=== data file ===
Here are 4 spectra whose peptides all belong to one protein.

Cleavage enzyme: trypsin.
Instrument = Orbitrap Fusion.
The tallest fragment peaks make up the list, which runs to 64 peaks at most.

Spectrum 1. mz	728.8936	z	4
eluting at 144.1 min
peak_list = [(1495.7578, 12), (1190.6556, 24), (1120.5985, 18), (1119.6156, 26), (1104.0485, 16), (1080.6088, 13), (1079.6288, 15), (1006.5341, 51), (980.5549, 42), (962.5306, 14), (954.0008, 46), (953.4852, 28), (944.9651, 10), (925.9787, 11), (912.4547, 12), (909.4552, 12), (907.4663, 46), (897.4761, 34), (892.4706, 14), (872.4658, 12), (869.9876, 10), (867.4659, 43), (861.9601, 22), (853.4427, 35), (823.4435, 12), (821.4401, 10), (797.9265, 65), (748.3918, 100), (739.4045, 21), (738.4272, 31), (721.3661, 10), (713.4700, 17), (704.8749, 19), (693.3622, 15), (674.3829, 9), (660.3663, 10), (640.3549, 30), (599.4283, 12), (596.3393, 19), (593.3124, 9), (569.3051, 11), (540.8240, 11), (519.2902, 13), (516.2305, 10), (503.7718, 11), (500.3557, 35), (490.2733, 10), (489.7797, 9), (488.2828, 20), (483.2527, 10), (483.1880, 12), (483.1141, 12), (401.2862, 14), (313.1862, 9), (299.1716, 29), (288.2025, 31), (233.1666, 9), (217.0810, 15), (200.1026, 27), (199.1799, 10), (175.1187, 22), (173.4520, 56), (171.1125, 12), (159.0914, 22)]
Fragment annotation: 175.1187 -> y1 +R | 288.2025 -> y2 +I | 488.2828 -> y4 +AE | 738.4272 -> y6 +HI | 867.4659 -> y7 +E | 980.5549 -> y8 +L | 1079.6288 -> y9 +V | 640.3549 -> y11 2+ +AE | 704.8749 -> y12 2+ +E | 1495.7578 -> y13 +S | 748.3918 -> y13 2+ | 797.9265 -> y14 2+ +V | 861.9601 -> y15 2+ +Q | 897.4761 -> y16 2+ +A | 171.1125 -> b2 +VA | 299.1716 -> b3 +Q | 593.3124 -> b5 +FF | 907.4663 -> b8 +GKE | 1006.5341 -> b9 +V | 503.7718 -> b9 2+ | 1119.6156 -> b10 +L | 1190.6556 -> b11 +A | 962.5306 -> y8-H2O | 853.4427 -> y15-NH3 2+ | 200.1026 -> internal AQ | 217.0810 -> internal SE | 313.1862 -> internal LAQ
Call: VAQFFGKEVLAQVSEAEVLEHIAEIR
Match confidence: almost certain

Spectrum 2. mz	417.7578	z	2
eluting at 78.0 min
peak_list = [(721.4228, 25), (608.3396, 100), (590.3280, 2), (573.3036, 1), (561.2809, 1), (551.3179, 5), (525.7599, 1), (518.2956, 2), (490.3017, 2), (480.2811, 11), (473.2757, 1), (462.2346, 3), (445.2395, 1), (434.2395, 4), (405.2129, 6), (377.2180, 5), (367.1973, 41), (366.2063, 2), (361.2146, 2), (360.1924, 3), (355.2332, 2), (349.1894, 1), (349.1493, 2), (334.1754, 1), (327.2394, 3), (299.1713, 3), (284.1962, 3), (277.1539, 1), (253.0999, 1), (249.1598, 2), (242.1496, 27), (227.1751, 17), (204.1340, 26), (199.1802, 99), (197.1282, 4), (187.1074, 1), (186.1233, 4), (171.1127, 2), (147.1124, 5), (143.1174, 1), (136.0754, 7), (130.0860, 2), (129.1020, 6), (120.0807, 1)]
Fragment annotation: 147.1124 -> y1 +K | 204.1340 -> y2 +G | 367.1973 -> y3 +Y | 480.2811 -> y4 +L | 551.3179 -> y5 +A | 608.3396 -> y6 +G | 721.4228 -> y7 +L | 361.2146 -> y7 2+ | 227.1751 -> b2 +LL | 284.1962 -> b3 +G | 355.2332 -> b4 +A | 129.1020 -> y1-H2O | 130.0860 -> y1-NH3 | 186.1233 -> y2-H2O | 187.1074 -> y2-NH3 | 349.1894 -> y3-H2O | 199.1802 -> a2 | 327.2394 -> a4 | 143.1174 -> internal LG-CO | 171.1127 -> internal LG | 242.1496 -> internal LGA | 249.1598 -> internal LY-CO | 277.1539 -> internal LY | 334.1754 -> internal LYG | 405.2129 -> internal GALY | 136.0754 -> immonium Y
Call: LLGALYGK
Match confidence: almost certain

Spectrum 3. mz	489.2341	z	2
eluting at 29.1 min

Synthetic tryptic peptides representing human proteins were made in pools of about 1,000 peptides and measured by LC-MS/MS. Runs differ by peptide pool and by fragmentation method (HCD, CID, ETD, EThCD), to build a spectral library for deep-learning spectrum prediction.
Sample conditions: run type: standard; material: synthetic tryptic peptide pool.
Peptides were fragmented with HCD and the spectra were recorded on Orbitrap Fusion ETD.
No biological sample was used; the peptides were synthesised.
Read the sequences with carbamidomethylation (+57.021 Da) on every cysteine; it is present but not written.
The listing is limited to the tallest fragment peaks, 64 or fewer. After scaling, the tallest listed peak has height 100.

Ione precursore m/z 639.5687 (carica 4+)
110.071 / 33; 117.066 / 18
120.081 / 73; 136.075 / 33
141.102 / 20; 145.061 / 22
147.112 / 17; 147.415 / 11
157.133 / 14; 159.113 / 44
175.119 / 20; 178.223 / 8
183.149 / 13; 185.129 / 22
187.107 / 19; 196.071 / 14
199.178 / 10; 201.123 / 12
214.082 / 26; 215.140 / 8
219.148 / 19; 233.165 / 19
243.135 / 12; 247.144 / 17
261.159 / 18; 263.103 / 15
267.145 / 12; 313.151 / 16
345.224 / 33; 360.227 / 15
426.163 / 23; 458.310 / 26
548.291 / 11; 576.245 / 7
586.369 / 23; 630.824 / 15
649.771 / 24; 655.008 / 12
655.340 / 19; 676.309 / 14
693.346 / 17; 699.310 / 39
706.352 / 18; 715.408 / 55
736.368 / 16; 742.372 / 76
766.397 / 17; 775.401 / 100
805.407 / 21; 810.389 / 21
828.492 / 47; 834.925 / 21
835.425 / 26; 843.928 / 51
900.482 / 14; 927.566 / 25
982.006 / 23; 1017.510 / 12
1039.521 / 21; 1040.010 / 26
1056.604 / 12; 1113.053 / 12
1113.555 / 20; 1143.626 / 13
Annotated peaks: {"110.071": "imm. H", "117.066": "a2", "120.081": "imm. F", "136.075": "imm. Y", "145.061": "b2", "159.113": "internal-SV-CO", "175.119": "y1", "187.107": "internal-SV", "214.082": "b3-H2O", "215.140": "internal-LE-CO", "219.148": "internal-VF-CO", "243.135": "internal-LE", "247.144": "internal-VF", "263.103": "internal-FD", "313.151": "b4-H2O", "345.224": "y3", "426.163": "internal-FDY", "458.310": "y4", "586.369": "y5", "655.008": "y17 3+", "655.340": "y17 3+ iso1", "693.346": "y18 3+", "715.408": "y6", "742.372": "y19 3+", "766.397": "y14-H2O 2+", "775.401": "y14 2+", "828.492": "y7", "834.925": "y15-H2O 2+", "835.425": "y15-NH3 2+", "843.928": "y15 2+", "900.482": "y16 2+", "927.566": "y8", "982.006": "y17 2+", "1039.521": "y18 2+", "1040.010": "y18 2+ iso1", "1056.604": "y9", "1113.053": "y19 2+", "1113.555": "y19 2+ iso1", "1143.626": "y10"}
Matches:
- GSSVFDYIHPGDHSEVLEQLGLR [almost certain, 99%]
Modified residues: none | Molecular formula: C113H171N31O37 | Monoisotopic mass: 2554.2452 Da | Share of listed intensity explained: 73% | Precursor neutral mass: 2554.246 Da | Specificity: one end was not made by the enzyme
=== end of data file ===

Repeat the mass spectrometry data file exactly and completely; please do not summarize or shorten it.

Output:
Here are 4 spectra whose peptides all belong to one protein.

Cleavage enzyme: trypsin.
Instrument = Orbitrap Fusion.
The tallest fragment peaks make up the list, which runs to 64 peaks at most.

Spectrum 1. mz	728.8936	z	4
eluting at 144.1 min
peak_list = [(1495.7578, 12), (1190.6556, 24), (1120.5985, 18), (1119.6156, 26), (1104.0485, 16), (1080.6088, 13), (1079.6288, 15), (1006.5341, 51), (980.5549, 42), (962.5306, 14), (954.0008, 46), (953.4852, 28), (944.9651, 10), (925.9787, 11), (912.4547, 12), (909.4552, 12), (907.4663, 46), (897.4761, 34), (892.4706, 14), (872.4658, 12), (869.9876, 10), (867.4659, 43), (861.9601, 22), (853.4427, 35), (823.4435, 12), (821.4401, 10), (797.9265, 65), (748.3918, 100), (739.4045, 21), (738.4272, 31), (721.3661, 10), (713.4700, 17), (704.8749, 19), (693.3622, 15), (674.3829, 9), (660.3663, 10), (640.3549, 30), (599.4283, 12), (596.3393, 19), (593.3124, 9), (569.3051, 11), (540.8240, 11), (519.2902, 13), (516.2305, 10), (503.7718, 11), (500.3557, 35), (490.2733, 10), (489.7797, 9), (488.2828, 20), (483.2527, 10), (483.1880, 12), (483.1141, 12), (401.2862, 14), (313.1862, 9), (299.1716, 29), (288.2025, 31), (233.1666, 9), (217.0810, 15), (200.1026, 27), (199.1799, 10), (175.1187, 22), (173.4520, 56), (171.1125, 12), (159.0914, 22)]
Fragment annotation: 175.1187 -> y1 +R | 288.2025 -> y2 +I | 488.2828 -> y4 +AE | 738.4272 -> y6 +HI | 867.4659 -> y7 +E | 980.5549 -> y8 +L | 1079.6288 -> y9 +V | 640.3549 -> y11 2+ +AE | 704.8749 -> y12 2+ +E | 1495.7578 -> y13 +S | 748.3918 -> y13 2+ | 797.9265 -> y14 2+ +V | 861.9601 -> y15 2+ +Q | 897.4761 -> y16 2+ +A | 171.1125 -> b2 +VA | 299.1716 -> b3 +Q | 593.3124 -> b5 +FF | 907.4663 -> b8 +GKE | 1006.5341 -> b9 +V | 503.7718 -> b9 2+ | 1119.6156 -> b10 +L | 1190.6556 -> b11 +A | 962.5306 -> y8-H2O | 853.4427 -> y15-NH3 2+ | 200.1026 -> internal AQ | 217.0810 -> internal SE | 313.1862 -> internal LAQ
Call: VAQFFGKEVLAQVSEAEVLEHIAEIR
Match confidence: almost certain

Spectrum 2. mz	417.7578	z	2
eluting at 78.0 min
peak_list = [(721.4228, 25), (608.3396, 100), (590.3280, 2), (573.3036, 1), (561.2809, 1), (551.3179, 5), (525.7599, 1), (518.2956, 2), (490.3017, 2), (480.2811, 11), (473.2757, 1), (462.2346, 3), (445.2395, 1), (434.2395, 4), (405.2129, 6), (377.2180, 5), (367.1973, 41), (366.2063, 2), (361.2146, 2), (360.1924, 3), (355.2332, 2), (349.1894, 1), (349.1493, 2), (334.1754, 1), (327.2394, 3), (299.1713, 3), (284.1962, 3), (277.1539, 1), (253.0999, 1), (249.1598, 2), (242.1496, 27), (227.1751, 17), (204.1340, 26), (199.1802, 99), (197.1282, 4), (187.1074, 1), (186.1233, 4), (171.1127, 2), (147.1124, 5), (143.1174, 1), (136.0754, 7), (130.0860, 2), (129.1020, 6), (120.0807, 1)]
Fragment annotation: 147.1124 -> y1 +K | 204.1340 -> y2 +G | 367.1973 -> y3 +Y | 480.2811 -> y4 +L | 551.3179 -> y5 +A | 608.3396 -> y6 +G | 721.4228 -> y7 +L | 361.2146 -> y7 2+ | 227.1751 -> b2 +LL | 284.1962 -> b3 +G | 355.2332 -> b4 +A | 129.1020 -> y1-H2O | 130.0860 -> y1-NH3 | 186.1233 -> y2-H2O | 187.1074 -> y2-NH3 | 349.1894 -> y3-H2O | 199.1802 -> a2 | 327.2394 -> a4 | 143.1174 -> internal LG-CO | 171.1127 -> internal LG | 242.1496 -> internal LGA | 249.1598 -> internal LY-CO | 277.1539 -> internal LY | 334.1754 -> internal LYG | 405.2129 -> internal GALY | 136.0754 -> immonium Y
Call: LLGALYGK
Match confidence: almost certain

Spectrum 3. mz	489.2341	z	2
eluting at 29.1 min

Synthetic tryptic peptides representing human proteins were made in pools of about 1,000 peptides and measured by LC-MS/MS. Runs differ by peptide pool and by fragmentation method (HCD, CID, ETD, EThCD), to build a spectral library for deep-learning spectrum prediction.
Sample conditions: run type: standard; material: synthetic tryptic peptide pool.
Peptides were fragmented with HCD and the spectra were recorded on Orbitrap Fusion ETD.
No biological sample was used; the peptides were synthesised.
Read the sequences with carbamidomethylation (+57.021 Da) on every cysteine; it is present but not written.
The listing is limited to the tallest fragment peaks, 64 or fewer. After scaling, the tallest listed peak has height 100.

Ione precursore m/z 639.5687 (carica 4+)
110.071 / 33; 117.066 / 18
120.081 / 73; 136.075 / 33
141.102 / 20; 145.061 / 22
147.112 / 17; 147.415 / 11
157.133 / 14; 159.113 / 44
175.119 / 20; 178.223 / 8
183.149 / 13; 185.129 / 22
187.107 / 19; 196.071 / 14
199.178 / 10; 201.123 / 12
214.082 / 26; 215.140 / 8
219.148 / 19; 233.165 / 19
243.135 / 12; 247.144 / 17
261.159 / 18; 263.103 / 15
267.145 / 12; 313.151 / 16
345.224 / 33; 360.227 / 15
426.163 / 23; 458.310 / 26
548.291 / 11; 576.245 / 7
586.369 / 23; 630.824 / 15
649.771 / 24; 655.008 / 12
655.340 / 19; 676.309 / 14
693.346 / 17; 699.310 / 39
706.352 / 18; 715.408 / 55
736.368 / 16; 742.372 / 76
766.397 / 17; 775.401 / 100
805.407 / 21; 810.389 / 21
828.492 / 47; 834.925 / 21
835.425 / 26; 843.928 / 51
900.482 / 14; 927.566 / 25
982.006 / 23; 1017.510 / 12
1039.521 / 21; 1040.010 / 26
1056.604 / 12; 1113.053 / 12
1113.555 / 20; 1143.626 / 13
Annotated peaks: {"110.071": "imm. H", "117.066": "a2", "120.081": "imm. F", "136.075": "imm. Y", "145.061": "b2", "159.113": "internal-SV-CO", "175.119": "y1", "187.107": "internal-SV", "214.082": "b3-H2O", "215.140": "internal-LE-CO", "219.148": "internal-VF-CO", "243.135": "internal-LE", "247.144": "internal-VF", "263.103": "internal-FD", "313.151": "b4-H2O", "345.224": "y3", "426.163": "internal-FDY", "458.310": "y4", "586.369": "y5", "655.008": "y17 3+", "655.340": "y17 3+ iso1", "693.346": "y18 3+", "715.408": "y6", "742.372": "y19 3+", "766.397": "y14-H2O 2+", "775.401": "y14 2+", "828.492": "y7", "834.925": "y15-H2O 2+", "835.425": "y15-NH3 2+", "843.928": "y15 2+", "900.482": "y16 2+", "927.566": "y8", "982.006": "y17 2+", "1039.521": "y18 2+", "1040.010": "y18 2+ iso1", "1056.604": "y9", "1113.053": "y19 2+", "1113.555": "y19 2+ iso1", "1143.626": "y10"}
Matches:
- GSSVFDYIHPGDHSEVLEQLGLR [almost certain, 99%]
Modified residues: none | Molecular formula: C113H171N31O37 | Monoisotopic mass: 2554.2452 Da | Share of listed intensity explained: 73% | Precursor neutral mass: 2554.246 Da | Specificity: one end was not made by the enzyme